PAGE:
Google just announced a huge win for personal privacy

But Google doesn't want a repeat of Apple's sweeping changes.
Brad Bergan
A Google office building (left), and an Android smartphone (right).1, 2

Google has announced that it's developing new privacy measures capable of drawing a line around data sharing on smartphones using its Android software, according to a press release from the firm.

However, Google also said its new policies will aim to be less disruptive than Apple's changes last year, which cost four top tech firms $278 billion.

But make no mistake: Google's privacy changes, like Apple's, could drastically reshape the world.

A fundamental shift for internet revenue strategy

When Apple altered its privacy policies, it fundamentally changed its iOS software on all iPhones, so that instead of requiring you to "opt-out" of advertisers' tracking behavior, users needed to "opt-in". It doesn't take a genius to guess which way the overwhelming majority of users went. Setting aside privacy issues, this had a colossal impact on big tech and internet firms that had based their entire revenue model on what has come to be known as targeted advertising campaigns.

As of writing, we don't have a rigid timeline for when Google's new policies will unfold, but present-day technologies should enjoy continued support for at least two additional years, the release said.

And earlier this month, Mark Zuckerberg's social media company Meta (formerly, Facebook) revealed that Apple's fundamental changes would cut $10 billion in advertising income. This, in turn, led to a substantial drop in Meta's stock price, raising market-wide concerns about whether other digital-facing companies with an advertising-centric business model.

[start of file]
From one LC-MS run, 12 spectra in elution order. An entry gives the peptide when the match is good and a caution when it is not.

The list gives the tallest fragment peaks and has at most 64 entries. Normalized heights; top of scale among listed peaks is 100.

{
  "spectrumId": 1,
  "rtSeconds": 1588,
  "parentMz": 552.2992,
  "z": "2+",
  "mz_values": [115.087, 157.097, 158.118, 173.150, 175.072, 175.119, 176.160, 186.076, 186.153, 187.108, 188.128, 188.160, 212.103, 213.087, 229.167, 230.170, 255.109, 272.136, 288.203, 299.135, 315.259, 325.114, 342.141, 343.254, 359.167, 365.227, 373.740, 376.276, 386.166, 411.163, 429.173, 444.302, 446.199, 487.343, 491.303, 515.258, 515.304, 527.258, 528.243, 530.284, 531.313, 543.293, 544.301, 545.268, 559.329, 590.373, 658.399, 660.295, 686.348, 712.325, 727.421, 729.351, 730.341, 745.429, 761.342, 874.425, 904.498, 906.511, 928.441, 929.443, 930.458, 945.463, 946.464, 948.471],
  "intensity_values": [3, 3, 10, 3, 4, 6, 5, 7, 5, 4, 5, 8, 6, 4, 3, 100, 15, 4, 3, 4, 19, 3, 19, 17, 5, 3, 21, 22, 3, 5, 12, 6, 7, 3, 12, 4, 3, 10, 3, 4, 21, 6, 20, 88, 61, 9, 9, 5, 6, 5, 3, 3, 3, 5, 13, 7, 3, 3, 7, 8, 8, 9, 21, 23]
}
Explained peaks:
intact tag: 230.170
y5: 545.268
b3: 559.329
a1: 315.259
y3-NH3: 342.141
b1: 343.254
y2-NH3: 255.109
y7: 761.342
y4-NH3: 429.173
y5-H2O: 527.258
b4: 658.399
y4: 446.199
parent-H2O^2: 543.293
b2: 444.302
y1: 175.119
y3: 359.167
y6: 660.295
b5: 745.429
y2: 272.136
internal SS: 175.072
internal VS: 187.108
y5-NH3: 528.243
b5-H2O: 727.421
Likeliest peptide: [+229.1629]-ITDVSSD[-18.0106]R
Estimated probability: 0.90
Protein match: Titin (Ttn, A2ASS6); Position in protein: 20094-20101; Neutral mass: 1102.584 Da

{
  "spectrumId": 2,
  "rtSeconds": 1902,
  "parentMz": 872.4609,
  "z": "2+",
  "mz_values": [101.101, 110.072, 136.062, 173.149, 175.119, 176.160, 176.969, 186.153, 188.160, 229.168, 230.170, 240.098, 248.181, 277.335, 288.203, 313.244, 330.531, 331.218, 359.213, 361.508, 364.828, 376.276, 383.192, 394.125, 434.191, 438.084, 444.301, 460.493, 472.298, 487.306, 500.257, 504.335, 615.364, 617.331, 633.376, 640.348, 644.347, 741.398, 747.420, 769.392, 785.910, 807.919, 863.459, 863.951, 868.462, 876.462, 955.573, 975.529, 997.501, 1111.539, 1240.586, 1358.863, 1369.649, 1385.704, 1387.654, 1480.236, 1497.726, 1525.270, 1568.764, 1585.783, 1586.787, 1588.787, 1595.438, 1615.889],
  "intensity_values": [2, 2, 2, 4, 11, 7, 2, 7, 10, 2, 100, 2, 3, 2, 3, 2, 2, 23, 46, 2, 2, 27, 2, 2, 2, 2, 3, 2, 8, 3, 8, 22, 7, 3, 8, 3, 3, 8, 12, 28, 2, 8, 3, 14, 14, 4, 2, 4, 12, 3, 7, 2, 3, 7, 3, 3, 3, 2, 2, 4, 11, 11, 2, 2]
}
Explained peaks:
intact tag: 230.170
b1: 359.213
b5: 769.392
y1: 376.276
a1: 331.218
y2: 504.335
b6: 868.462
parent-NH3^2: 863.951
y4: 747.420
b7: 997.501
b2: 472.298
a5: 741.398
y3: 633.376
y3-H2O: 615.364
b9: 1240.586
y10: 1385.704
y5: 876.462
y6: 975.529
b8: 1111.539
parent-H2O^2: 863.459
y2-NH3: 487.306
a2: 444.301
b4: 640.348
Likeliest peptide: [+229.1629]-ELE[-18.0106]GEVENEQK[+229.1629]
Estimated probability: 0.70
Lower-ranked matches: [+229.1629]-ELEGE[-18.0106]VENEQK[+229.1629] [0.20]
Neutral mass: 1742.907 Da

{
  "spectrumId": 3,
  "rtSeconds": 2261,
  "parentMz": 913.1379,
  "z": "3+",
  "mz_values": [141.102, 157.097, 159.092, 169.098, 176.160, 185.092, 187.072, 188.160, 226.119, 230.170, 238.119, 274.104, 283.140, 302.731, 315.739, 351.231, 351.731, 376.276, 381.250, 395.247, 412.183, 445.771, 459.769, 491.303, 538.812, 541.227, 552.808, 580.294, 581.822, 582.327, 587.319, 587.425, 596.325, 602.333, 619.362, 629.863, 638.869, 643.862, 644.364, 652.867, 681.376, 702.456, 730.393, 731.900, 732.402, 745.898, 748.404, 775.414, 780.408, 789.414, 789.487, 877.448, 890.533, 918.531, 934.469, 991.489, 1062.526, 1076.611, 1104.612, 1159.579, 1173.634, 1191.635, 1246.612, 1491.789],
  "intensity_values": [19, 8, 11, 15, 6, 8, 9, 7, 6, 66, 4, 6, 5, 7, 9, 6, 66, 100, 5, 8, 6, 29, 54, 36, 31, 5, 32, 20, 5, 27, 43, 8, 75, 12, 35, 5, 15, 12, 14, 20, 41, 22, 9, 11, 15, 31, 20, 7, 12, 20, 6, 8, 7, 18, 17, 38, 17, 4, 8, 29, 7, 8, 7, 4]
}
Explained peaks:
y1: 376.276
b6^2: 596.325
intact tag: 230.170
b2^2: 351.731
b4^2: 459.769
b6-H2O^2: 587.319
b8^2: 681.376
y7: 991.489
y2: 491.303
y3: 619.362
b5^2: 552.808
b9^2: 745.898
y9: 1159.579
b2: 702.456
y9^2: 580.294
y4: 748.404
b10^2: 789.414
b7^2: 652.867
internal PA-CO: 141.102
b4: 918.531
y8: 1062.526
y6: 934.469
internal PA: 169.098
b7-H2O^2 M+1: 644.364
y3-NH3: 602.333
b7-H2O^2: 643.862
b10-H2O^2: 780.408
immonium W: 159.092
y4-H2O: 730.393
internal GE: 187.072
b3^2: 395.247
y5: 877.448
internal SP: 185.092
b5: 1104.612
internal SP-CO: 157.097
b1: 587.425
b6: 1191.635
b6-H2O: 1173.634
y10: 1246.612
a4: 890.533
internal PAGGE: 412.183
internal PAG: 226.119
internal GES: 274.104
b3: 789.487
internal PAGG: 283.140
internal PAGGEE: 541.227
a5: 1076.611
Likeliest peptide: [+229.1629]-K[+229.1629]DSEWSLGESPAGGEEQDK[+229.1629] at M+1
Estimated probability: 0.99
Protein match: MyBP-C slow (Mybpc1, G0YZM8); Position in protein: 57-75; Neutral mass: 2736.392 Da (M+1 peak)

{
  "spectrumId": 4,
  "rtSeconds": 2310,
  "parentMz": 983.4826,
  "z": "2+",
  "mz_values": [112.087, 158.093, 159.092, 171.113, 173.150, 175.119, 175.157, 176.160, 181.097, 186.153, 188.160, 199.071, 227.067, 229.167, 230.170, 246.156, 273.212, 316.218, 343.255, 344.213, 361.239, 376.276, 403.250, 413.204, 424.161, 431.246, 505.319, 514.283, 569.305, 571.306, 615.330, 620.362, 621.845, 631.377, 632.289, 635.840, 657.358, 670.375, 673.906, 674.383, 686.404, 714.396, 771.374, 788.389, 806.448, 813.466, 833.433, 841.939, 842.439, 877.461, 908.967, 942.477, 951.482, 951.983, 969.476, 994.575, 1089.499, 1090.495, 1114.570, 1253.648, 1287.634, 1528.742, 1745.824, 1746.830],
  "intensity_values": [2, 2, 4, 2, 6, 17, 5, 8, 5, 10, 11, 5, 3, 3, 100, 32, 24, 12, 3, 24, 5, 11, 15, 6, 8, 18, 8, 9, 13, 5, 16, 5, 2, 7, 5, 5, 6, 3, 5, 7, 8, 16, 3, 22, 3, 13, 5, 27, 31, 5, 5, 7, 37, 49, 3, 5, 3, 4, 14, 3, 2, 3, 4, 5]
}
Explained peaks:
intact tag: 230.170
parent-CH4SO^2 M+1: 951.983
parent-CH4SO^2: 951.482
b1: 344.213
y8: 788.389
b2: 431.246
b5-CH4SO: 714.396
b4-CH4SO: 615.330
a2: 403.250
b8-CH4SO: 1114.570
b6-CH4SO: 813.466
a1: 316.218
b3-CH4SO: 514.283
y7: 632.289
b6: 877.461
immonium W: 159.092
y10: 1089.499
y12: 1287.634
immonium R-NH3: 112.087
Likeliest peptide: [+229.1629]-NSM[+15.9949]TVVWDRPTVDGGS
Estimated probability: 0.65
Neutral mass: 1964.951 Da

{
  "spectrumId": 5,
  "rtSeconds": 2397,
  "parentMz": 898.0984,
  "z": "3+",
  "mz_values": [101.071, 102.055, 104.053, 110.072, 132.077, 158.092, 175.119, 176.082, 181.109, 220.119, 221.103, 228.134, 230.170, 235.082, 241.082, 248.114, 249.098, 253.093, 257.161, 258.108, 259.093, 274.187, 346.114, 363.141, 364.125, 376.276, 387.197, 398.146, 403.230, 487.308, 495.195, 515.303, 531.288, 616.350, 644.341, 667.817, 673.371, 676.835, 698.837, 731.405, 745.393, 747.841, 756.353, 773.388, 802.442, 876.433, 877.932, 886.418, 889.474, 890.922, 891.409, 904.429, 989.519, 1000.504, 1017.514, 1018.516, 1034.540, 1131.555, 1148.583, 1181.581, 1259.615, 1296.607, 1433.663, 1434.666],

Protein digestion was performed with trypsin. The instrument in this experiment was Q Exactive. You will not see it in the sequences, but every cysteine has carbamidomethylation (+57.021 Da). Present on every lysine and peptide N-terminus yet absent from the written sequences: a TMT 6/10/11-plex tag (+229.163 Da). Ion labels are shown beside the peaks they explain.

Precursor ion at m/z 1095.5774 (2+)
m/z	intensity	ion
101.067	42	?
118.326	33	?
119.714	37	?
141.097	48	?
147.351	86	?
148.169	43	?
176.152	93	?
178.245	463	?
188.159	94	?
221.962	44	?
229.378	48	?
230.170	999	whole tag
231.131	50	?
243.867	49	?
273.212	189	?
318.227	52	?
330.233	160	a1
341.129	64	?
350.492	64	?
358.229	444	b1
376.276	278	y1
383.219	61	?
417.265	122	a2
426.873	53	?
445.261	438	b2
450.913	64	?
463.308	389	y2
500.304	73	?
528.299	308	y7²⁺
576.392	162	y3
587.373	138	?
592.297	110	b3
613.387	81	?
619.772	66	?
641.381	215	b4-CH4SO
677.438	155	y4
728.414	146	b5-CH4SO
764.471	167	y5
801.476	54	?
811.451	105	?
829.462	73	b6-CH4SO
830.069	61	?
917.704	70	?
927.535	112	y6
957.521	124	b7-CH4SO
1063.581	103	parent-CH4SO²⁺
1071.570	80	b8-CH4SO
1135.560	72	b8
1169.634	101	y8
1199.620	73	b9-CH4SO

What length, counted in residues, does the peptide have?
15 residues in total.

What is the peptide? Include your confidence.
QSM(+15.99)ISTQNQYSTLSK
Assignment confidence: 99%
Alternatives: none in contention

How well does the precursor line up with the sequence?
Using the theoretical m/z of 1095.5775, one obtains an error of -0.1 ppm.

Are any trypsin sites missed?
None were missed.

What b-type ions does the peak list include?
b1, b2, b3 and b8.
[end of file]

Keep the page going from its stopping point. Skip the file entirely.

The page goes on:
"Today, we're announcing a multi-year initiative to build the Privacy Sandbox on Android, with the goal of introducing new, more private advertising solutions," wrote Vice President Anthony Chavez of Google's Android division, in the blog post. "Specifically, these solutions will limit sharing of user data with third parties and operate without cross-app identifiers, including advertising ID. We're also exploring technologies that reduce the potential for covert data collection, including safer ways for apps to integrate with advertising SDKs"

Google and Apple are leading a paradigm shift for tech

But despite acknowledging the toll new policies have had on big tech companies, in executing this new strategy, Google believes that "without first providing a privacy-preserving alternative path", there could be "worse outcomes for user privacy and developer businesses."

It's important to reflect the global role that Google and Apple play in the world, as the two biggest smartphone software providers. These two tech superpowers possess enormous power over the capabilities of apps that serve billions of privately owned devices. But, in ensuring that users have more control over who sees their data and when — which is something both politicians and regulators have also pushed for — Google and Apple are forcing many companies into a desperate hunt for ways to maintain revenue without the income from now-defunct advertising models.

Returning technology to the people - This shift is a symptom of a larger movement in big tech that's placing more control of emerging devices and technology in the hands of everyday consumers. Early in February, a long-awaited law was introduced into the House of Representatives that would allow consumers to repair their own expensive devices, in a major win for the right-to-repair movement, instead of buying a new one or paying the manufacturer to fix it. Combining this with Google and Apple both giving users control of their digital engagement almost makes it feel like the coming fourth industrial revolution won't be as much of an inevitable bottleneck as many thought. And it's precisely in returning ordinary citizens' power over the technology that's weaved into their personal and professional lives that's doing it.